Michael Imperioli, widely recognized for his role in the popular TV series “The Sopranos,” has made a statement in response to the Supreme Court’s recent ruling favoring a Christian web designer’s right to refuse services for same-sex weddings.
The US Supreme Court on Friday ruled in favor of a Colorado-based Christian web designer who doesn’t want to make LGBTQ wedding sites on religious grounds.
The high court ruled 6-3 in favor of Lorie Smith, a graphic artist who doesn’t want to design wedding sites for same-sex couples.
The conservative justices argued the web designer has freedom of speech to choose which websites she designs during oral arguments last year.
“The First Amendment envisions the United States as a rich and complex place where all persons are free to think and speak as they wish, not as the government demands,” Justice Neil Gorsuch wrote for the court’s six conservative justices.
‘The Sopranos’ actor took to Instagram on Saturday to criticize the recent ruling that can only fuel the flames of divisiveness, rather than approaching the matter with a nuanced grasp of the freedoms and rights at stake.
“I’ve decided to forbid bigots and homophobes from watching The Sopranos, The White Lotus, Goodfellas or any movie or tv show I’ve been in,” Imperioli wrote in the caption of a post on his Instagram.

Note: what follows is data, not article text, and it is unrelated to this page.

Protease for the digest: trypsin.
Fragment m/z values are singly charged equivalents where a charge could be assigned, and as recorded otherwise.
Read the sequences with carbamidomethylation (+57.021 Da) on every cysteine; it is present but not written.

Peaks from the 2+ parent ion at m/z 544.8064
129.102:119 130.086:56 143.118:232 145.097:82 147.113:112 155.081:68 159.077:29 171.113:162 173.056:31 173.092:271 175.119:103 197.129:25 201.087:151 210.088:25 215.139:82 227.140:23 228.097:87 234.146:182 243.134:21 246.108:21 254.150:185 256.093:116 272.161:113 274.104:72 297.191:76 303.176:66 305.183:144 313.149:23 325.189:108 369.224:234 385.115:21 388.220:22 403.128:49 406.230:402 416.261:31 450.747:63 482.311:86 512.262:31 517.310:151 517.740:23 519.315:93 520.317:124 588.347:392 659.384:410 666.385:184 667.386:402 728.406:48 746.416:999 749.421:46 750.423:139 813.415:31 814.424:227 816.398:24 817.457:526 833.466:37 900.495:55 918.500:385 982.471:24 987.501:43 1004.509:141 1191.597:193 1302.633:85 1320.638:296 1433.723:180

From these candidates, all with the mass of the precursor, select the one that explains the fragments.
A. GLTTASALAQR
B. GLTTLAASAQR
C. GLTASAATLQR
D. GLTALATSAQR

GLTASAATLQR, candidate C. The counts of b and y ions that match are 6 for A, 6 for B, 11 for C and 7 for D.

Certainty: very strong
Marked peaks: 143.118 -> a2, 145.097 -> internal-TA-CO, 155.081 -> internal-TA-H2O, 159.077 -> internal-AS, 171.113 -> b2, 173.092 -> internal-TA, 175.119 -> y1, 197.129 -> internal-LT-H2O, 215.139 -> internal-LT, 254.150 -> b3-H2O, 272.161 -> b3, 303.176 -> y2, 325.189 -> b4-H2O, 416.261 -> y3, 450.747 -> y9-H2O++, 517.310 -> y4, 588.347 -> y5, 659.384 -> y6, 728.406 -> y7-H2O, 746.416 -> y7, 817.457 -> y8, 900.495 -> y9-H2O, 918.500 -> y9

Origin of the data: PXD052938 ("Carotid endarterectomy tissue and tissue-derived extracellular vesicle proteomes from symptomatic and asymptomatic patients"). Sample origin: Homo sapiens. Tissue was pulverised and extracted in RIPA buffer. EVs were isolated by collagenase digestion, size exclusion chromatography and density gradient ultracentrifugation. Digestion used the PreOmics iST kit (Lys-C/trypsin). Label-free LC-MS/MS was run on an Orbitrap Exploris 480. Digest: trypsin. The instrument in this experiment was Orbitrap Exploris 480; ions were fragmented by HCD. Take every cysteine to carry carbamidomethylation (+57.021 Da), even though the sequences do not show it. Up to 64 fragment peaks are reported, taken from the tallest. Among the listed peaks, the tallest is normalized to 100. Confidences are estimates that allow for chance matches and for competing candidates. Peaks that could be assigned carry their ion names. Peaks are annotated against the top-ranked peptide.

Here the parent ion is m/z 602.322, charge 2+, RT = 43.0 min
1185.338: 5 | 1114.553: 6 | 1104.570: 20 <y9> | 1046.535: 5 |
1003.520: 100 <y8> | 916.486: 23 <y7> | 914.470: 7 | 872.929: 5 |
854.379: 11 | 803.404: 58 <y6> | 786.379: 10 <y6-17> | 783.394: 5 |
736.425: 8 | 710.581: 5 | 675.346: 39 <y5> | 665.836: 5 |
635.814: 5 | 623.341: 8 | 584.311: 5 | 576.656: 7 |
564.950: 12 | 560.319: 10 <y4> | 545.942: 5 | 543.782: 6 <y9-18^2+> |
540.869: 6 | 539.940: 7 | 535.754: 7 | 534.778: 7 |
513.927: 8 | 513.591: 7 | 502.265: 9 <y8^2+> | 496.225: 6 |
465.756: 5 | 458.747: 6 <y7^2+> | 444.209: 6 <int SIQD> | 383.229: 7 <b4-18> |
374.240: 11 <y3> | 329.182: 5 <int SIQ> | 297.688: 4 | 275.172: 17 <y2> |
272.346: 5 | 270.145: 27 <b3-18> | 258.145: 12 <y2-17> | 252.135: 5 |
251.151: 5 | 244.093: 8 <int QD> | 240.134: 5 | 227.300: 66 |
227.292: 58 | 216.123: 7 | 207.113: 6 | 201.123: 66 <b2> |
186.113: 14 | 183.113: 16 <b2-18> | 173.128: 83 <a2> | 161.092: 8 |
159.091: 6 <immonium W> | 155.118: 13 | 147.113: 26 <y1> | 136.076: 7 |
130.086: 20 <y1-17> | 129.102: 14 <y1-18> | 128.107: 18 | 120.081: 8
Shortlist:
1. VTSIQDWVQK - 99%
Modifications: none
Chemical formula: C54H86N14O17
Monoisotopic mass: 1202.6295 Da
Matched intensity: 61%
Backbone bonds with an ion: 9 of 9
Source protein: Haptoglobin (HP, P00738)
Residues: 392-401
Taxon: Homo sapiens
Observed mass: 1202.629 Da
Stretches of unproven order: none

“Thank you Supreme Court for allowing me to discriminate and exclude those who I don’t agree with and am opposed to. USA ! USA!” the actor added.
The irony in Imperioli’s post is unmistakable. While he is understandably voicing his disagreement with a ruling he perceives as promoting discrimination, his response effectively mirrors the behavior he criticizes. To “forbid” anyone from viewing his work based on their beliefs, even in jest, echoes a similar sentiment of exclusion and intolerance.
Furthermore, Imperioli’s statement seems to misconstrue the very nature of the Supreme Court ruling. It is not an endorsement of bigotry or homophobia, but rather a nuanced decision aiming to balance the intricate issue of religious freedom against the right to non-discrimination.